That yearly event is now a staple and part of what makes Great Barrington so great. It doesn’t stop there. Stanley has always been extraordinarily generous to groups like CATA, Multicultural BRIDGE and even in a small way to WAMC.

Of course, there will always be people who argue that the Triplex was a boondoggle. I disagree — I think that the theater has made the town. When each movie empties out you can hear the departing patrons discussing where to go for dinner.

Richard Stanley is a great businessman. He balances making money with paying back to the community. As a result, he makes a lot of money. He is a success and part of that success comes from the fact that he keeps on giving to the rest of us. We should have more like him.

Originally published in the Berkshire Eagle, 11/14/15

Plenty of Halloween fun to be had in 2 hour span

Posted November 9, 2015 by alanchartock
Categories: Uncategorized

OK, now that the fire and hail stones have quieted down, let’s review the Halloween issues in Great Barrington, the Disneyland of the aforementioned holiday.

I don’t know how it happened but Hollenbeck Avenue on the Hill in Great Barrington has become the go-to neighborhood for candy and celebration. It’s a lot of fun and it’s wonderful to see the kids all dressed up, properly accompanied by their parents.

The children range in age from a few weeks old to teens from Simon’s Rock around the corner. We gave out about 500 pieces of candy. Everyone was respectful and nice and if they forgot to say thank you, their parents reminded them. It was terrific.

Roselle got a mechanical witch and a mechanical skeleton who, when you pushed the button, danced to music coming out of the machines. The kids, particularly the younger ones, couldn’t have cared less about the candy but stood transfixed in front of the mechanical dancers. They loved to push the buttons themselves. Priceless. Roselle wore a beautiful mask and I was issued a wig with devil’s horns.

Before Halloween came and went, a great, courageous and sensible neighbor from up the street wrote a letter to our neighborhood listserv questioning why Great Barrington, seemingly alone, allocated two and a half hours to the trick-or-treat crowd while every other town set aside a good deal less time.

Hey, it’s cold out there. When you have that many kids climbing up your steps you have to stay outside and shiver. Your hands freeze as if you were in the Klondike. As the great Parkinson instructed us, anything expands to the time allocated to it.

I opined over the radio that I thought my neighbor had a point and shortly thereafter, the trouble began. People began writing to the listserv as if those of us who felt two and a half hours were too long were the collective Grinches who stole Halloween. Manners disappeared, claws were sharpened, and accusations were hurled.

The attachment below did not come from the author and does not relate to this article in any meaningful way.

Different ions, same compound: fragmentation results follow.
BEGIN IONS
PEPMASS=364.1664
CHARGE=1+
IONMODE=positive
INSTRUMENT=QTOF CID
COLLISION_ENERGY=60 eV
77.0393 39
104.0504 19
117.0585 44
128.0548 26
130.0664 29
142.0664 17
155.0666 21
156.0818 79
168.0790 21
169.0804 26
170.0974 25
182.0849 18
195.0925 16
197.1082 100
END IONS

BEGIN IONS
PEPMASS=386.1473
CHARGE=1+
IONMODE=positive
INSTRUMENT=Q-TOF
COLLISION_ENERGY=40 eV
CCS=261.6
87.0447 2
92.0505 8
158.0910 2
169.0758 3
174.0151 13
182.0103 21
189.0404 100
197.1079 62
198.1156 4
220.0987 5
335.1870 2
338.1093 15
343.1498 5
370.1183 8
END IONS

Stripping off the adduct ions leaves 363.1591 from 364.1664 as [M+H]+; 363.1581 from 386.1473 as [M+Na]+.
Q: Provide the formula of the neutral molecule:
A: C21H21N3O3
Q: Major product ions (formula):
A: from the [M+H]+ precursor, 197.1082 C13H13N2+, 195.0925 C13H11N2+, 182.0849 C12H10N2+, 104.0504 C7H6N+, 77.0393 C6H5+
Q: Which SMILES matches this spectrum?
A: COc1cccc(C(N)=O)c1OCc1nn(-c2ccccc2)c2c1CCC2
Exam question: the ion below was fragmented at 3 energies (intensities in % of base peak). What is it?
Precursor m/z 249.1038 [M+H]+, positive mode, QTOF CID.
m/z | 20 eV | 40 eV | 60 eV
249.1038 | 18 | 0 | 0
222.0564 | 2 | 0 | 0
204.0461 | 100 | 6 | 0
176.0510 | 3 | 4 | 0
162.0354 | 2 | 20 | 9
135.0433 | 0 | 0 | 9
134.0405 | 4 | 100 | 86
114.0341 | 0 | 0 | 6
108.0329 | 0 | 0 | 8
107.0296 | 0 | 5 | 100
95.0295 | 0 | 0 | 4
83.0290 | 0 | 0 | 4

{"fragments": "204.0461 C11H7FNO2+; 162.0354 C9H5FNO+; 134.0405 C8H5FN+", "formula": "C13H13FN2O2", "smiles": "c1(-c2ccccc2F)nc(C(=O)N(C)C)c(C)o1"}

The gist of the accusations was that we were out of line and we were stealing Halloween. There are a few parents who believe that they know more about parenting than anyone else. They suggested that those of us who wished to could close our doors and turn out our lights. At 7:30, that’s exactly what we did, beating the town hours by a half an hour.

Hey, all my neighbor did was ask a question that made a lot of sense to many of us. No one wanted NO Halloween, so for those who turned a simple question into a major self-serving show of, “You people want to kill Halloween,” I say, “Whoa, that ain’t right.” You’ve really got to suppress all that anger.

Hey, look, we all have to get along. We all have to appreciate other points of view. As my mom used to say, “There’s no reason to take a tone.”

The question of whether or not to have a hotel on Bridge Street continues to percolate.

Some people are very upset but there are many of us who don’t think the whole thing is such a bad idea. We are a tourist town; we need a first rate hotel; Jane Iredale would never let anyone put up anything that was unattractive; the owners of the new hotel have shown every consideration for compromise with their critics.

On the other hand, there are some troubling aspects to the whole plan. Clearly preservation efforts and rules have been ignored; traffic already is bad on the street; it’s unclear what protections River Walk and our river would have.

So, let us be vigilant and monitor developments. If this is going to happen, we need to get things right this time.

Originally published in the Berkshire Eagle, 11/7/15

Great Barrington leaders should heed lighting complaints

Posted November 2, 2015 by alanchartock
Categories: Uncategorized

Things are heating up in Great Barrington. This time, the battle is between those charged with running the government and just about everyone else and the fight is a humdinger.

This seems to demonstrate some of the dangers of a town manager form of government. To be sure, most of the folks in the battle over the way the Main Street of Great Barrington looks are nice. I am a huge fan of Selectboard Chairman Sean Stanton and even Town Manager Jennifer Tabakin (even though she doesn’t answer my phone calls).

The best small town in America now looks like the entrance to the Holland Tunnel. The problem is that both the merchants and we regular people who live here or visit just hate what we see so far.

The early warnings of the merchants, many of whom don’t vote, were ignored. Now we are left with those giant traffic light poles. They are just plain frightening. What was once quaint and beautiful Main Street is now simply offensive.

Great Barrington is a tourist town. I love that. We are protected from bad things because of our tourism and the growing arts scene. Now we look like the big city that most of our tourists are trying to get away from.

The horrible new traffic light holders seem to come right out of the Department of Defense budget. We were told that we had to have them by the state which gave us the money, as in, “We took the deal.”

In fact, there were those who thought that taking the state money was a terrible idea. It turns out that they were right. In response to the terrible outcry about the way the town looks, I suspect that the powers that be are taking a look at the citizen anger and figuring that they had better do something to calm the potential political revolution down.

They are now telling us that we can make some changes “down the road,” all the while arguing the validity of their positions out of the other side of their mouths. Town Manager Tabakin says that citizen complaints are “not unreasonable” but my friend (I hope) Sean Stanton says that the new overhead “cobra” lights are all about pedestrian safety.